hereX, they look at screening for hearing loss. And the big thing here is how do people pay for it? The technology exists. It’s been used in South Africa. It’s been used in America, it’s being used, but how do people with very limited income pay for it for this? So what we’re looking at here is mainly around pay-go financing, or pharmacy distribution or corporate fund financing. So testing three to two-three different financing models to see which one might be possible for people who maybe can’t buy their own hearing aid immediately.
OADCPH is going to be working in Kenya and they are purely looking at distribution, how to effectively set up distribution channels in Africa. They have a successful business in West Africa and the money is helping them to move to East Africa
And Koalaa has developed a new lower limb prosthetic device and this will now be trialed in Sierra Leone. It has the support of the Sierra Leonean government as well as NGOs and it’s kind of critical I think here is that the Chief Innovation Officer of the country is determined to have flagship programs that demonstrate the comeback from the Civil War and from the war and from the effect the wars had on on citizens. And so we are testing this model, but with the idea of could we then get evidence for an entire sector so that value and usefulness part that I spoke about at the beginning? How do we how do we use that?
So that was a kind of a whistle-stop tour through all things GDI Hub AT 2030. I just conclude with looking back at the model that we’re developing GDI hub and thinking again, to you all or asking you all to think about these things that what we’re proposing this model, there’s a book that’ll be forthcoming, hopefully before Christmas, that evolves and unpacks these ideas, but like any framework, I hope it’s wrong. I hope you guys tell me where it’s wrong and that we then make it better together. But I do think that in order to move to shift the needle and where we are right now, we really do need to begin to look at those radically different interactions at making more of the applied research areas and making sure they’re attached to the basic science and we’re making things open and scalable and that we measure the value and usefulness.
So thank you. Quick thanks to UK Aid for funding the program and you can catch us there. I’ve put my various Twitter handles which I hope are correct in there. So hopefully we’ve got some time for some questions.
Prof Bala: Thank you, Kathy, for covering a very large scope of TDA in a very short period of time. So, you know, do we have any questions please? I didn’t see anything on the chatbox. So please, you can unmute yourself and ask the question if you want to ask orally or you can type it on the chatbox.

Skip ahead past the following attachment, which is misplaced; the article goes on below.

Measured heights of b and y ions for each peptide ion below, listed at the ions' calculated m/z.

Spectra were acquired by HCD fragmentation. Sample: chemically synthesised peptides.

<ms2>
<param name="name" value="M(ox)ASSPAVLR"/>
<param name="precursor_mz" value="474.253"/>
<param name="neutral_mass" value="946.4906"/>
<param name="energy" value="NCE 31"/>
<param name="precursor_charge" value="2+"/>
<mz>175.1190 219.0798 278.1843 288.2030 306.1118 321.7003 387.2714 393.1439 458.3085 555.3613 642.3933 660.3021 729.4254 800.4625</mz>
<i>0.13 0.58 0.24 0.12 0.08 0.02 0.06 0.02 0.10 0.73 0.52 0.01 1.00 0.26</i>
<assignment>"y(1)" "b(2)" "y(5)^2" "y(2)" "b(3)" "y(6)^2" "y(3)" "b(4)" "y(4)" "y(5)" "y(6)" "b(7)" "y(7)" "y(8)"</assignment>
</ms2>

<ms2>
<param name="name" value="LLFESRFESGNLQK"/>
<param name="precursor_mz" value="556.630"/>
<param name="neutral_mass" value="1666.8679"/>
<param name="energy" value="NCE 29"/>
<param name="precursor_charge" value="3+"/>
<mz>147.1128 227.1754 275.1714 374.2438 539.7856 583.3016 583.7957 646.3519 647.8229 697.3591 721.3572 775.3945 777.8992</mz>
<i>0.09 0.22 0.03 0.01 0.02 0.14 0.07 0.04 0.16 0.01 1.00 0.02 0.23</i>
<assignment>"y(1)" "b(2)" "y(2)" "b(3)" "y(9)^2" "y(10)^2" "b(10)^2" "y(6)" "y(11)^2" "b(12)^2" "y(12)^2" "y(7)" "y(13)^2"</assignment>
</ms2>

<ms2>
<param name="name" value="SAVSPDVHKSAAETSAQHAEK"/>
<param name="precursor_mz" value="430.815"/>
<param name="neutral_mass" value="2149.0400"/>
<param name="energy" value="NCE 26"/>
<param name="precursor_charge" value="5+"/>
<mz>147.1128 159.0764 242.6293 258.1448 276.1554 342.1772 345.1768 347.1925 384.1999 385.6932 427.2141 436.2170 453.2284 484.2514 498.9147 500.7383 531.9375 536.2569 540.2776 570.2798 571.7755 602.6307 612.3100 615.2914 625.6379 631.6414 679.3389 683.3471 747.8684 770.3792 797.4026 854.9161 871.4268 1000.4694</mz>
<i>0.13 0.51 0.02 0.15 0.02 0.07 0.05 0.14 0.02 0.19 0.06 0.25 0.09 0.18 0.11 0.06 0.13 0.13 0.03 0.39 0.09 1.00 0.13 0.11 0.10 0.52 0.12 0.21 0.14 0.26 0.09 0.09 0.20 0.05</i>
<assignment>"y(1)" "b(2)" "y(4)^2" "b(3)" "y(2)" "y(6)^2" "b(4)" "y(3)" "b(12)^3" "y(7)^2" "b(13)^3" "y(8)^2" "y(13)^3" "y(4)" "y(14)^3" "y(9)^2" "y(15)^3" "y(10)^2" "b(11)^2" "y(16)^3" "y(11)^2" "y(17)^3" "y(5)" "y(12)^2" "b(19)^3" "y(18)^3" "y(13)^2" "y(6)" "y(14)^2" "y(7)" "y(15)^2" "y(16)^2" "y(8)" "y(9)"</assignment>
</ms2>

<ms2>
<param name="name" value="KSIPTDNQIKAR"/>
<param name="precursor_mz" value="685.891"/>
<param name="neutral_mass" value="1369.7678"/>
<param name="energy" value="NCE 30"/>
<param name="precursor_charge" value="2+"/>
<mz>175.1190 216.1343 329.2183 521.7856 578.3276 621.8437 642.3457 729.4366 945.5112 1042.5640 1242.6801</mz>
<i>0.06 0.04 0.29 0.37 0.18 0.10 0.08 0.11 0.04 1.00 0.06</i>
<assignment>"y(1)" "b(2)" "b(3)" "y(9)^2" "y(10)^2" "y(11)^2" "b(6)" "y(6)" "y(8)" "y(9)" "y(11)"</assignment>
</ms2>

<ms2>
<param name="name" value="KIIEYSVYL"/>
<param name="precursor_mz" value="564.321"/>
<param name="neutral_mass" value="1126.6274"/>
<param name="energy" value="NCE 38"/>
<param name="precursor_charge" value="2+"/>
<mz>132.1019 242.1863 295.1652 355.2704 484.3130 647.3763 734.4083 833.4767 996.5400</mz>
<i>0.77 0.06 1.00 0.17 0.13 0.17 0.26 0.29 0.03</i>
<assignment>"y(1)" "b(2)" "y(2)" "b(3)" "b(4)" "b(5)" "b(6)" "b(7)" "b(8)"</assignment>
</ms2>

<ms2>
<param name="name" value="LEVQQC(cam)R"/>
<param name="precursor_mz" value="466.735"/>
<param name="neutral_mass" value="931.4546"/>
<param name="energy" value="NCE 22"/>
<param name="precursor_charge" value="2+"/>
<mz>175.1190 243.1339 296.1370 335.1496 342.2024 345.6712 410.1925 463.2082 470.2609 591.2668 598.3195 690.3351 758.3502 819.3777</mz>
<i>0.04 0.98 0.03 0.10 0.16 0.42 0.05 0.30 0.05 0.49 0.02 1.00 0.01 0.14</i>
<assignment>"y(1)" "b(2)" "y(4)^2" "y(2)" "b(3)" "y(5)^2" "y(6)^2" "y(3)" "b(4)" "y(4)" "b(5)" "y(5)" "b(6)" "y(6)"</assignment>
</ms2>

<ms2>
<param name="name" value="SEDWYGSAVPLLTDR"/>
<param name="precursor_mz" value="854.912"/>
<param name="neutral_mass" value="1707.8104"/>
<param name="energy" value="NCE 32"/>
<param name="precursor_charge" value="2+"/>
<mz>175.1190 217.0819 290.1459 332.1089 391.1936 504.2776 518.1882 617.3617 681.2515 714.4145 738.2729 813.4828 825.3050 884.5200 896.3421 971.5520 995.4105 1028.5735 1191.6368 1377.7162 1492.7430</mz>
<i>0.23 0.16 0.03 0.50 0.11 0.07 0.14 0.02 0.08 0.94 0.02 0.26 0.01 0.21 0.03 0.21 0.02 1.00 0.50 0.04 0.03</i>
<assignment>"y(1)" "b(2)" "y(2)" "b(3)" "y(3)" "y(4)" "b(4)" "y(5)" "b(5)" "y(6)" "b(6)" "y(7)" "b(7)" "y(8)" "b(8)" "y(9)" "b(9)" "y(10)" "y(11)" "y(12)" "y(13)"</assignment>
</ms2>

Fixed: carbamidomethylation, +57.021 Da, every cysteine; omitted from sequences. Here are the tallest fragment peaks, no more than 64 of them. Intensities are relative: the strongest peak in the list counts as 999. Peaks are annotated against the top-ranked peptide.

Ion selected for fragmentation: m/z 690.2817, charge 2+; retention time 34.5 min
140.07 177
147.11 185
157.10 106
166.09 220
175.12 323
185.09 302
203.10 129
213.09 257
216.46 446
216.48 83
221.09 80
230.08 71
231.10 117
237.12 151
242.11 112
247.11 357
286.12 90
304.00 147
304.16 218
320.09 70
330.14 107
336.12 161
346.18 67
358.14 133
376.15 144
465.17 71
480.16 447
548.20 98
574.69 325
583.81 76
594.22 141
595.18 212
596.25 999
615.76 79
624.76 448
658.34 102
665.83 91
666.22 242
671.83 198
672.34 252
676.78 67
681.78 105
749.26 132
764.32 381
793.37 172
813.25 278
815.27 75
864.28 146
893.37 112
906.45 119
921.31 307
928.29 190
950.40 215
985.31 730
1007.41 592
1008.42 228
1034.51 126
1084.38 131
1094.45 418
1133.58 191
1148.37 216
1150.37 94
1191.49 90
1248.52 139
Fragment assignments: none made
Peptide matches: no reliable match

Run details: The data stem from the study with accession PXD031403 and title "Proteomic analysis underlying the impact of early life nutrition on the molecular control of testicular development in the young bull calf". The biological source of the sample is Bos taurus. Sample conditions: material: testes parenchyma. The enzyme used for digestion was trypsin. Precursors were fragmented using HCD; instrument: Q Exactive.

Okay, before people warm up and ask any questions, let me ask one question. So, in terms of these innovators that have worked with the various NGOs, various organizations, how do you identify them? Like do they come to you or is it through our partners or how do they know this? Intrapreneurs How do they make the first contact?
Prof Holloway: Good question. First of all, if I’m honest, when we started in 2018, we went looking nobody knew we were new. So we went to Kenya and we had a particular focus on Kenya because Kenya the Government of Kenya and the government of the UK have co-sponsored the Global Disability Summit. And so that was the main driving force for focusing Kenya. We went to Kenya and I think in six days, I visited something like 50 people at you know, 10 universities different labs, different startups spaces, and began to think about who were the right mix of people that could come together. And generally, you know, my ideas at that time were more around people who were willing to collaborate and willing to concede the overall vision if that makes sense, even if maybe there might be someone else that was shiny and looked better. That makes sense, but, but if they wanted to be, I care about people who do the doing and want to share, you know, so So we’re, so that’s those are sort of our principles, and then we develop the partnership around that. Nowadays, we get too many, I would say, requests, and actually it’s bought us to we’re going to launch may launch the side of Christmas what maybe after Christmas, an idea of GDI Accelerate. And the idea of GDI accelerate is to start to streamline some of these requests, because we think there are too many. And so some simply, some entrepreneurs simply need access to people like a master’s student to help them do a small piece of research. Some people need access to they need an introduction to a UN organization. They’re very different things and they’re all coming into the same space. And so we’re going to have a new thing within a bank now we had an open call start. And since then, we’ve just been building I think we’ve got maybe four or 500 companies in a spreadsheet that have contacted us over the time that we’re, you know, that we’re trying to do our best with but it’s what we think of as GDI accelerate we’re hoping is that it won’t be your last. Does that make sense? It’d be like okay, this person is coming to talk to us hang on. IIT Delhi would be better at handling or helping there. Let us just be the conduit to that. So, that’s our hope.